In the News
By Bradley Smith and Paul Gessing
Doug Nickle’s recent column (“Campaign reporting proposal creates necessary, nation-leading disclosure in NM”) is an example of Orwellian doublespeak at its best…
Even as Nickle urges support for rules reducing citizen privacy, he avers that the organization he lobbies for, Take Back Our Republic, “believe[s] in the individual’s right to both privacy and free speech” and “[t]hat’s why we support New Mexico Secretary of State Maggie Toulouse Oliver’s proposed rules and regulations.” When the stated purpose of rules is to reduce personal privacy, yet a person tells you he supports them because he believes in privacy, perhaps it is time to be suspicious.
Noting that supporters of privacy have argued that “transparency is for government; privacy is for people,” Nickle also claims, “We couldn’t agree more – which is why we point out that the privacy of any individual or group who gives within the legally prescribed threshold is fully protected; their personal information remains undisclosed.” In other words, your privacy is protected, but only until it crosses a “legally prescribed threshold,” at which point your information will be posted online by government order.
National Review: Is Big Ice Cream Trying to Hijack Our Democracy?
By Joe Albanese
It may shock you to learn that the multimillionaire co-founder of a global ice-cream empire has been meeting with elected officials in the hopes of fundamentally altering our Constitution. This individual proposes amending the Bill of Rights for the first time to give Congress nearly unlimited power to limit political speech.
That’s right – Big Ice Cream is trying to undermine our democracy. Or at least that’s how it would be put if the wealthy founder of some other, less progressive company tried the same tactics.
In late August, Ben Cohen – the “Ben” in Ben & Jerry’s – appeared at a Philadelphia rally hosted by American Promise, an organization that effectively wants to rewrite the First Amendment…
There is certainly nothing wrong with Cohen’s expressing his views on a political issue. In the past, he has argued that “corporations can serve the needs of society,” in keeping with the increasing demands of the left for progressive corporate activism. The problem is that Cohen’s campaign-finance platform would curtail for others the right that he so proudly exercises – namely, the ability to dedicate resources to causes he cares about.
By Keith L. Alexander
Executives from a Los Angeles-based tech company said they are weighing whether to fight a judge’s order to provide D.C. prosecutors with email addresses and other information from people who visited an anti-Trump website in the months before Inauguration Day.
The company, DreamHost, filed a motion with D.C. Superior Court Judge Robert E. Morin last week requesting that he put his order on hold while they consider whether to appeal…
DreamHost’s co-founder and chief executive, Dallas Kashuba, said in an interview that the potential implications go beyond this case. He said there is concern among tech companies that Internet users could become fearful of visiting websites if they know government authorities can monitor such information…
DreamHost is not the first Internet company to challenge the government in its quest to prosecute individuals associated with the riots.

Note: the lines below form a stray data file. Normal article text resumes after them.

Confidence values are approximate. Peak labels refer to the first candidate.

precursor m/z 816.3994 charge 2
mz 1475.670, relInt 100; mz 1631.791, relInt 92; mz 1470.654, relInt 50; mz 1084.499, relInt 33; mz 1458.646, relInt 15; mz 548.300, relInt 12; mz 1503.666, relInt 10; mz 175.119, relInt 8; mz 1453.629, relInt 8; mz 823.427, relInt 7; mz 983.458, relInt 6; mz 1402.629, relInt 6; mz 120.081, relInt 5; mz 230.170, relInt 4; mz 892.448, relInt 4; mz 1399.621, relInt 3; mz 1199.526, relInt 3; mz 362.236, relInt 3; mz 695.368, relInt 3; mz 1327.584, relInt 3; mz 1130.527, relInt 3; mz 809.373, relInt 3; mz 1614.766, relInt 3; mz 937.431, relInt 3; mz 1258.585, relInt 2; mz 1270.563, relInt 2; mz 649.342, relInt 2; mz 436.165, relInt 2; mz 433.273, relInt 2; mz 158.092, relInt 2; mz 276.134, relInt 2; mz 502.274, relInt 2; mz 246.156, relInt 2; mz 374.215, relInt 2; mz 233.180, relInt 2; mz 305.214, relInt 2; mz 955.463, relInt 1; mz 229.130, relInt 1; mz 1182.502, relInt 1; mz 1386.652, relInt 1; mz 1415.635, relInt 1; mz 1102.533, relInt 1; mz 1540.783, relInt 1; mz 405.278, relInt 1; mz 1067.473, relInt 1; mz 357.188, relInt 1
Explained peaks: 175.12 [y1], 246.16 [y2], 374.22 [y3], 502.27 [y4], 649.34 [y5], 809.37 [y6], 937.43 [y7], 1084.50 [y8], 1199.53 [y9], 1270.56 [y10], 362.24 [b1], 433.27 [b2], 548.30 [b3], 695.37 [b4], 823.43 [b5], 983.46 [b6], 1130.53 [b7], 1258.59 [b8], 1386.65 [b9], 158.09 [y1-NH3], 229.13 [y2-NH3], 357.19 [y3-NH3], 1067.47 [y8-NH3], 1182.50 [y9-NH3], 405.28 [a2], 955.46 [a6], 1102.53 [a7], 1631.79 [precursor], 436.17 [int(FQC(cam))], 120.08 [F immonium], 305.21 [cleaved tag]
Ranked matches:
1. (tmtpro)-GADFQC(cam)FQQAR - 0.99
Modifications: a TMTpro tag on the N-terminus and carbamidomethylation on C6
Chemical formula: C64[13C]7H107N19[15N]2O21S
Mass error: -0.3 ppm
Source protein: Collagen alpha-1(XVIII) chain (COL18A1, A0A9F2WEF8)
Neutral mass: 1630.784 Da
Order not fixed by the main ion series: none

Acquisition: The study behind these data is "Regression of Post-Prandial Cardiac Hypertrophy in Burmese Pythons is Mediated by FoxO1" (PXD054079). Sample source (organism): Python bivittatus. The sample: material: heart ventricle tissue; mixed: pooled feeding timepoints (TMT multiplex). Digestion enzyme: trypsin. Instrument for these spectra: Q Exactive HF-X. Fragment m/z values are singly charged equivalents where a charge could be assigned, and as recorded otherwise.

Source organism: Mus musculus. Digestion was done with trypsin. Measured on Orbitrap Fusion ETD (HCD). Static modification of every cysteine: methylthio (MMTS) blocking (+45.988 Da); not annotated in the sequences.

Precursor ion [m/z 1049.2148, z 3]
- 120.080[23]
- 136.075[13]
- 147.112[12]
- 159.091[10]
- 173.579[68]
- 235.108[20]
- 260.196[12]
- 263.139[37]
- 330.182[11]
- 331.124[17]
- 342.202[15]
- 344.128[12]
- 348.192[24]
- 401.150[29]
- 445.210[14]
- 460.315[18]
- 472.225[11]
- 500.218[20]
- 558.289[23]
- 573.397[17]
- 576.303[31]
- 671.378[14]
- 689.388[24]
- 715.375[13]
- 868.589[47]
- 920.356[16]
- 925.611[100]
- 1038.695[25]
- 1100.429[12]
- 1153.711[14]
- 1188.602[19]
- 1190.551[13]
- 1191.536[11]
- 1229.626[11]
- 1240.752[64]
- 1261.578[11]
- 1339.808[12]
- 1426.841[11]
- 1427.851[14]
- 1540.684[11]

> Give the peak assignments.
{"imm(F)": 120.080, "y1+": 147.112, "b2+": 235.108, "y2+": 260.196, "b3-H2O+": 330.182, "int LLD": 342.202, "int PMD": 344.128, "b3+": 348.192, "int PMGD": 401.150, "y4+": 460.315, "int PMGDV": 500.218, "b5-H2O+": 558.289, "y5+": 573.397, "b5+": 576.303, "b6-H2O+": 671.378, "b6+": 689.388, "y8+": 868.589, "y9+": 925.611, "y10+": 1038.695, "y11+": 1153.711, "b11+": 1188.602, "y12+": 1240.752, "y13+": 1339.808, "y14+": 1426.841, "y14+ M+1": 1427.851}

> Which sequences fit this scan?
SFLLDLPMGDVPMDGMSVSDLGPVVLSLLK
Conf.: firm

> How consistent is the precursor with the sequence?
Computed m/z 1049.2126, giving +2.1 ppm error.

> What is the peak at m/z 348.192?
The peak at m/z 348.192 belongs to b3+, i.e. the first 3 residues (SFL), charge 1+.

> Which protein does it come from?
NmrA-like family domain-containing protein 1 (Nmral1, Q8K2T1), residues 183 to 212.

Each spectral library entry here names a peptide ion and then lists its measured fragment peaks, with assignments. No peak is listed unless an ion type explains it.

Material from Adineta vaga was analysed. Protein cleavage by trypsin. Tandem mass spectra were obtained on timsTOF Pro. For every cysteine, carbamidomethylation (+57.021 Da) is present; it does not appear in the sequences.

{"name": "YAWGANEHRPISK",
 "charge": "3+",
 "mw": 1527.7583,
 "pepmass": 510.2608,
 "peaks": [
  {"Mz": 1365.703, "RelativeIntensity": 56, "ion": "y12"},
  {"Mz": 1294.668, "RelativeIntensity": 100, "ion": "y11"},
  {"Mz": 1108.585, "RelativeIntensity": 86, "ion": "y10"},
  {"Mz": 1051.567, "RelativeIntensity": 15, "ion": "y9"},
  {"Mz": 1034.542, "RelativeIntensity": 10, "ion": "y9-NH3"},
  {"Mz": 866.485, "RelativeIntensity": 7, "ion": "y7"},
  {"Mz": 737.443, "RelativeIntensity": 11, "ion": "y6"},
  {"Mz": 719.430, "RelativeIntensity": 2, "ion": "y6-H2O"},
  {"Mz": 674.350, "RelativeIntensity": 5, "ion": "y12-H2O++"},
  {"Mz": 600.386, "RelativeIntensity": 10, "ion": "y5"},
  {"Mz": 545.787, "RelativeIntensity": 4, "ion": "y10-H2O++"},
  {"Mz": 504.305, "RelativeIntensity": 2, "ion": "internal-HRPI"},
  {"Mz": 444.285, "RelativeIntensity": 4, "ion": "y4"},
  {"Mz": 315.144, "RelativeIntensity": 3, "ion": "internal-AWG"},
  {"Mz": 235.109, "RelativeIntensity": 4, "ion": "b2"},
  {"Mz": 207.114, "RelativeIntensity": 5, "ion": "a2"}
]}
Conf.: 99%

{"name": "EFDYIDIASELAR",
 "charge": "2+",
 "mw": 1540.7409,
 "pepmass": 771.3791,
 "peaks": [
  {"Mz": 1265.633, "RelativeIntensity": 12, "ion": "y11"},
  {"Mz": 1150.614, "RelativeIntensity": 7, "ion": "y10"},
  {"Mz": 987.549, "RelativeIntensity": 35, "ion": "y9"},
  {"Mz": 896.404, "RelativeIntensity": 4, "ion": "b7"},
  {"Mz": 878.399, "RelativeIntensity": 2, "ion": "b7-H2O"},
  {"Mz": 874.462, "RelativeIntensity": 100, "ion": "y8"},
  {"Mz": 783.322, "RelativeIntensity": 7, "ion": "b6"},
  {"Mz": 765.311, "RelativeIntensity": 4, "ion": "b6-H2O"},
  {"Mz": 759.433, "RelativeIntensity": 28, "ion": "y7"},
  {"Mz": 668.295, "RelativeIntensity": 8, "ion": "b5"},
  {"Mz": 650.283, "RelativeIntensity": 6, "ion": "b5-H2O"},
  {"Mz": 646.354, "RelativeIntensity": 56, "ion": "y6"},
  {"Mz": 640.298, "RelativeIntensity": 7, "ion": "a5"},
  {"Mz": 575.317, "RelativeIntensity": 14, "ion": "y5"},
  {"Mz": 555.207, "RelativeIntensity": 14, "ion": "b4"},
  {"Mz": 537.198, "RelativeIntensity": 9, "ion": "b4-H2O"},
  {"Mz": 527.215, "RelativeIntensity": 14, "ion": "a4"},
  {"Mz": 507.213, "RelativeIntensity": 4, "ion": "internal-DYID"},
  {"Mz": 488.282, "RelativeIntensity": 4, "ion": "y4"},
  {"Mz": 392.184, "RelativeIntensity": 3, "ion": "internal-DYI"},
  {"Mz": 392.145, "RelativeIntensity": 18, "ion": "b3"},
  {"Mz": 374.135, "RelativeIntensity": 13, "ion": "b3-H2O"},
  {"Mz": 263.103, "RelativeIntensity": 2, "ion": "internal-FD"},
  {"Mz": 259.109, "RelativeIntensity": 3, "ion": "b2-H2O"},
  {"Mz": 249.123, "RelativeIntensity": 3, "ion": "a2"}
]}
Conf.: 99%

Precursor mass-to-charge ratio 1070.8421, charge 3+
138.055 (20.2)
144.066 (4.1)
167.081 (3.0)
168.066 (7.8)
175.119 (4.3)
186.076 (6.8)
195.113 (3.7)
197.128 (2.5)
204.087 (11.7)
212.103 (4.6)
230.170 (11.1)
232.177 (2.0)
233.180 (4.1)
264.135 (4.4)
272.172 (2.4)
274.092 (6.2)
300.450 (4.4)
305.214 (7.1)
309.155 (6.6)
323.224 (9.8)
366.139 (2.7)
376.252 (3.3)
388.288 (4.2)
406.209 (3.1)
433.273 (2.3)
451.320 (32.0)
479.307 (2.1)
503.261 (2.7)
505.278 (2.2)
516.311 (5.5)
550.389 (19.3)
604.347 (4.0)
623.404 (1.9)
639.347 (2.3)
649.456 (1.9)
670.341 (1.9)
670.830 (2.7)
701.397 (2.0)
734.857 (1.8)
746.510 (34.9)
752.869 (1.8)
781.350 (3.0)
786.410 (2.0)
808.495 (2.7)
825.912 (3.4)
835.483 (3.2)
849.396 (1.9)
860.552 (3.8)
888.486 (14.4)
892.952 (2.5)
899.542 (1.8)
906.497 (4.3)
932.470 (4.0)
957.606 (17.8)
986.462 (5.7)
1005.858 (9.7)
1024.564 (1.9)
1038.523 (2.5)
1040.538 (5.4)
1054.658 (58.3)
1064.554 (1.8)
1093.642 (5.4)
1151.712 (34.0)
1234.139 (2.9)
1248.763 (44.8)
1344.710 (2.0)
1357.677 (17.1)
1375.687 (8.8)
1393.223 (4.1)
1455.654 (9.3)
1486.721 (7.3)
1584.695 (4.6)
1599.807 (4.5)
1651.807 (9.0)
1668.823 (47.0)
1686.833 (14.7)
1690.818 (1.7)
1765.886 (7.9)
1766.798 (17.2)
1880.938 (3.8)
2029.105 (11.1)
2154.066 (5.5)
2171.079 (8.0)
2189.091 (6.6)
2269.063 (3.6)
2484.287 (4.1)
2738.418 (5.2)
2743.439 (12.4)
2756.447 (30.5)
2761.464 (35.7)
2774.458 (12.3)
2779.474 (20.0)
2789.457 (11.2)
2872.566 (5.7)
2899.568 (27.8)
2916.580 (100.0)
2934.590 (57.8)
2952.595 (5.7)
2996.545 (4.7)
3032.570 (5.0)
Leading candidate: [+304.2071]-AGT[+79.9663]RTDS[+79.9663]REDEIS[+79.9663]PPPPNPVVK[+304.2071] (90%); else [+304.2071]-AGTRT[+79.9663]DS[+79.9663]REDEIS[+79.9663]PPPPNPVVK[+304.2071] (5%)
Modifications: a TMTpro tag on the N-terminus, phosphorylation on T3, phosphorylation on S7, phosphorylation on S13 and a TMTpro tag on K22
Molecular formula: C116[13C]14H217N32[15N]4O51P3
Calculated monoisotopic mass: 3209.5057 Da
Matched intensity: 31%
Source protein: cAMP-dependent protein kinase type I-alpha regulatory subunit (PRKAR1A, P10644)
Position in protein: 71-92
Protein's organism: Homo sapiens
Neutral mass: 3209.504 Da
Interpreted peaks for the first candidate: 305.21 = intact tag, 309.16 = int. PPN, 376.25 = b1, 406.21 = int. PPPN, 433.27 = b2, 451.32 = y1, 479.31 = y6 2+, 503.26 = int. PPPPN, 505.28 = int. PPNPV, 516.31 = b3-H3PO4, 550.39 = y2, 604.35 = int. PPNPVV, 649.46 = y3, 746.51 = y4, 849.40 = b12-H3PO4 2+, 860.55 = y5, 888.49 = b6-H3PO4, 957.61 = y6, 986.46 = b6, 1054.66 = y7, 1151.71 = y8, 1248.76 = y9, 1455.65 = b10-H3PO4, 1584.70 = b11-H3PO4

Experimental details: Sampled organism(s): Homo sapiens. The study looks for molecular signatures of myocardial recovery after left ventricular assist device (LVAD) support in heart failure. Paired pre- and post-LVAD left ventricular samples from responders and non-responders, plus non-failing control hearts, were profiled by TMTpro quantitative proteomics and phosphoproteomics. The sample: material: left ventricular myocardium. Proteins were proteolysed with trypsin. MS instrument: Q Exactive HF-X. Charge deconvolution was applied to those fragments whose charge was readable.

On Thursday, attorneys for Facebook are scheduled to argue in front of the D.C. Court of Appeals a court order that blocks the social media giant from letting users know when law enforcement investigators ask to search their online information, particularly their political affiliations and comments.
By Derek Hawkins
Political rallies in Portland, Ore., and a neighboring town gave way to violence Sunday afternoon when black-clad antifa activists attacked police officers and far-right demonstrators, while other protesters from rival groups scuffled in the streets…
Most people were protesting peacefully, but within minutes some antifa activists began lighting smoke bombs and hurling objects at police. One counterprotester sprayed officers with a fire extinguisher, according to Willamette Week, while others fought with some of the Patriot Prayer supporters who turned out.
By 1:30 p.m., officers in riot gear were firing pepper spray at demonstrators, making arrests and telling the crowd to clear the area. “Due to violence, peaceful protesters, including PSUAH marchers, should disperse immediately for their own safety,” the department tweeted. Officers arrested at least seven people and confiscated sticks, batons and other weapons. They later allowed peaceful demonstrators to reconvene.
The Intercept: Make Mark Zuckerberg Testify
By Sam Biddle
It’s good and worthwhile that Congress and Special Counsel Robert Mueller are probing the company’s ability to influence political thought and action, and that Facebook staffers have briefed the House and Senate intelligence committees, but if this is truly a democratic crisis, it can’t be a closed-door crisis.
Zuckerberg should publicly testify under oath before Congress on his company’s capabilities to influence the political process, be it Russian meddling or anything else. If the company is as powerful as it promises advertisers, it should be held accountable. And if it’s not, then we need to stop fretting so much about it. Either way, threats to entire societies should be reckoned with publicly by those very societies and not confined to R&D labs and closed-door briefings. If democracy can be gamed from a laptop, that shouldn’t be considered a trade secret.
Washington Examiner: FBI gets Sputnik emails, critics see ‘red line for media’ crossed in Russia probe
By Steve Nelson
A fired White House correspondent gave the FBI a thumb drive of internal communications and sat for a two-hour interview this month related to whether the Sputnik news outlet is illegally spreading propaganda without disclosure under the Foreign Agents Registration Act.